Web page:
La fête des tabernacles (Souccot) is related to a commission Chagall received to create murals for a secondary school in Petrograd (now Saint Petersburg) that was attached to the city’s main synagogue, an important project that reveals the artist’s growing reputation in Russia at this time. Though the murals were never realised, Chagall’s preparatory sketches and preliminary works reveal the evolution of his ideas for the commission, focusing on a variety of scenes and celebrations from the Jewish calendar. Here, gently worked veils of colour and delicate lines define this intimate scene of a meal eaten during the festival of Sukkot, which commemorates the forty years spent wandering the desert after escaping enslavement in Egypt. As part of the festivities, a simple, outdoor shelter known as the sukkah is erected, serving as the central hub for familial life. While the walls of the sukkah can be any material, the roof is often thatched or made of branches, which provide some shade but still allow glimpses of the stars above.

In her memoirs, Bella Chagall recalled the excitement that surrounded the construction of the sukkah through her childhood: ‘A cart loaded with pine branches drove into the yard… The planks of the walls were up and nailed together, but the roof was still open and the sky peered in. My brothers climbed up ladders and stood on chairs to pass the branches to one another, waving them about like the lulav, or palm branch, used in the holiday celebrations… The branches were piled so thick no star could shine through. A cool twilight reigned within. Only through the chinks in the walls could a few rays of light struggle in. / In the middle of the booth a long table was installed, with benches on either side. The floor was just bare earth, and the legs of the table and benches stuck in the damp ground, which clung to our shoes’ (quoted in S. Compton, Chagall, exh. cat., Royal Academy of Arts, London, 1985, pp. 192-193).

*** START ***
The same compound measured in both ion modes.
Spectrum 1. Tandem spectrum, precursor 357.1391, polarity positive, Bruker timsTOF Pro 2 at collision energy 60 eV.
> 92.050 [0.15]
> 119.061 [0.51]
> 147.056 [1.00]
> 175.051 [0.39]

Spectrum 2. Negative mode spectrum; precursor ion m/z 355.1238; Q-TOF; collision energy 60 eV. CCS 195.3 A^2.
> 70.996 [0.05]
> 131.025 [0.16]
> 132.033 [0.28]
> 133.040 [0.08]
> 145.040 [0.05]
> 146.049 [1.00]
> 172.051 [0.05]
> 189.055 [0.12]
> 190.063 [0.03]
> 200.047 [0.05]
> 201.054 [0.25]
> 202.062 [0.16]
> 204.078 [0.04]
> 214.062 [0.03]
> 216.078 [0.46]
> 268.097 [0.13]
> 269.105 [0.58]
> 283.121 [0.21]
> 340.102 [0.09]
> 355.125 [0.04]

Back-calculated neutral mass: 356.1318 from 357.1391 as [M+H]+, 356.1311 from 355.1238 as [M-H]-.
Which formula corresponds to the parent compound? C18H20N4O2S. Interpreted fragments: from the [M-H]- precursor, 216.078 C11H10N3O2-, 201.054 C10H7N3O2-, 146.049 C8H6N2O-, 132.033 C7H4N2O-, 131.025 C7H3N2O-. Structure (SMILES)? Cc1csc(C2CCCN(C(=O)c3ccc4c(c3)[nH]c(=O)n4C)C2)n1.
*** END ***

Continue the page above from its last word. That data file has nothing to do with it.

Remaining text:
In La fête des tabernacles (Souccot), a man and a young boy sit beneath a covering of greenery as delicate as filagree, a modest meal laid out on the table, while a woman reaches from the doorway of their home, through the window carved into the walls of the sukkah, to deliver another dish for the feast. To the left of the shelter, a man wanders through the yard carrying the four special species of vegetation (palm fronds, myrtle, willow and citron) used in ceremonies and prayers throughout the festival, the individual features of each plant carefully delineated by Chagall through quick strokes of gouache, pencil and ink.

As the art critic Aleksandr Benois noted in his April 1916 review of Chagall’s work, it was this ability to infuse such quotidian, familiar scenes with a certain magic and sense of the profound, that marked the innate power of his bourgeoning aesthetic: ‘…what is charming in his work is not his exotic character but this capacity for capturing the soul of anything… he is a true painter, a painter right through to his fingertips, able, in his moments d’élection, to allow himself to be carried away by his inspiration, while submitting to the rules of his craft’ (quoted in A. Kamensky, Chagall: The Russian Years 1907-1922, London, 1989, p. 260).